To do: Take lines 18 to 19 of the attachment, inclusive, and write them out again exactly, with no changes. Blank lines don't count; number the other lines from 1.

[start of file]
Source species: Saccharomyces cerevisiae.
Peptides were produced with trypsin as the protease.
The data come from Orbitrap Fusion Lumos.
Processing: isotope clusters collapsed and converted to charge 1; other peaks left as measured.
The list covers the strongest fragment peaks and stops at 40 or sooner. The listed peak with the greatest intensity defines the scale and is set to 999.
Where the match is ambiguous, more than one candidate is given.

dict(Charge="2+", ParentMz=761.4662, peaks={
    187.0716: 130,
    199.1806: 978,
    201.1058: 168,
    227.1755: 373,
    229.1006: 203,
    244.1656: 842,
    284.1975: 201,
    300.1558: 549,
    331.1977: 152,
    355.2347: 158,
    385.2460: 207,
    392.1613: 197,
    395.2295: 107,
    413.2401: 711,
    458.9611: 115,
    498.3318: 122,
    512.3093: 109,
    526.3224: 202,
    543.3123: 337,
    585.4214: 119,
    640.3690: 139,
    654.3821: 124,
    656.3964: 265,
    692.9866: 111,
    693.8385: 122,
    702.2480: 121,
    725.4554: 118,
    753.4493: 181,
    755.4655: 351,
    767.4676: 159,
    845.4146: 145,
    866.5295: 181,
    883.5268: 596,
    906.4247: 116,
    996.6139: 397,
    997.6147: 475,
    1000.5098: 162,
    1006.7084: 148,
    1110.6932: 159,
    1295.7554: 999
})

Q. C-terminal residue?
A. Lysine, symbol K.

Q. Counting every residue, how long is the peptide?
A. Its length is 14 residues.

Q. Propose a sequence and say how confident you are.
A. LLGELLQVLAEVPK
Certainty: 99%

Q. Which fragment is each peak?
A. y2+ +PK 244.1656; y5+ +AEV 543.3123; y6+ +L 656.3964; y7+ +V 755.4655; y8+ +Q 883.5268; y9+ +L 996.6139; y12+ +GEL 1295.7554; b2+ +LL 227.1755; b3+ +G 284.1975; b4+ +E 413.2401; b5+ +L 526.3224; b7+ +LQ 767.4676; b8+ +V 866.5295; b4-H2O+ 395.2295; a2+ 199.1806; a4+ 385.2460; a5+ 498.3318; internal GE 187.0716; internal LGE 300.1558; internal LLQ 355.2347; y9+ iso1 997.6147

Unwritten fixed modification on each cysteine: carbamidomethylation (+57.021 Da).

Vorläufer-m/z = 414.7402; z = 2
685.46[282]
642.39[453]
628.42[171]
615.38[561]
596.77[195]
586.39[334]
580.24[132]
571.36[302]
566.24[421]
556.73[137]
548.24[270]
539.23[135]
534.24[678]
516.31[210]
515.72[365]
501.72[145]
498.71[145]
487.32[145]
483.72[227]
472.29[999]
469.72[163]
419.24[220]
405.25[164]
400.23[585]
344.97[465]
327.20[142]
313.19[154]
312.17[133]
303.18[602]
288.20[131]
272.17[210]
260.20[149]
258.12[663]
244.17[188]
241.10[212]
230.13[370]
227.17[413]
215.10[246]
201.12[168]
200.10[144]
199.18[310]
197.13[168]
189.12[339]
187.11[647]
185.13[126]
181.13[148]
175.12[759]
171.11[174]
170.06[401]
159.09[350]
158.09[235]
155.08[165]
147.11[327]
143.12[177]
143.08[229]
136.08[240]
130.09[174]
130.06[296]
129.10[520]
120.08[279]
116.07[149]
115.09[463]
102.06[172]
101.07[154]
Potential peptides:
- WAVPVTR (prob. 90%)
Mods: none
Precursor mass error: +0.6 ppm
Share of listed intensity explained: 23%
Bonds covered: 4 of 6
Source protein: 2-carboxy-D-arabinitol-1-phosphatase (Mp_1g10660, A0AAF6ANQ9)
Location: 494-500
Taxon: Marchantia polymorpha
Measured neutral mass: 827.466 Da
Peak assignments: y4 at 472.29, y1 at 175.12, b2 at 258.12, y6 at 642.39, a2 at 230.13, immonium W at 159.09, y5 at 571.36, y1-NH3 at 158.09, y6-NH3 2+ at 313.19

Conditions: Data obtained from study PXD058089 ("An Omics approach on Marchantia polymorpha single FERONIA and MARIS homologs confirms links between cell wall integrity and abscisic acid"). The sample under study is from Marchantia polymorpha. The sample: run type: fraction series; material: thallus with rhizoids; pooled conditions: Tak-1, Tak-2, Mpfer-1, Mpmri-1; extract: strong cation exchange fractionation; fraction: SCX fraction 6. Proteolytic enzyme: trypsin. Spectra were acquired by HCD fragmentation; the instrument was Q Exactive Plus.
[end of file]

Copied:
    385.2460: 207,
    392.1613: 197,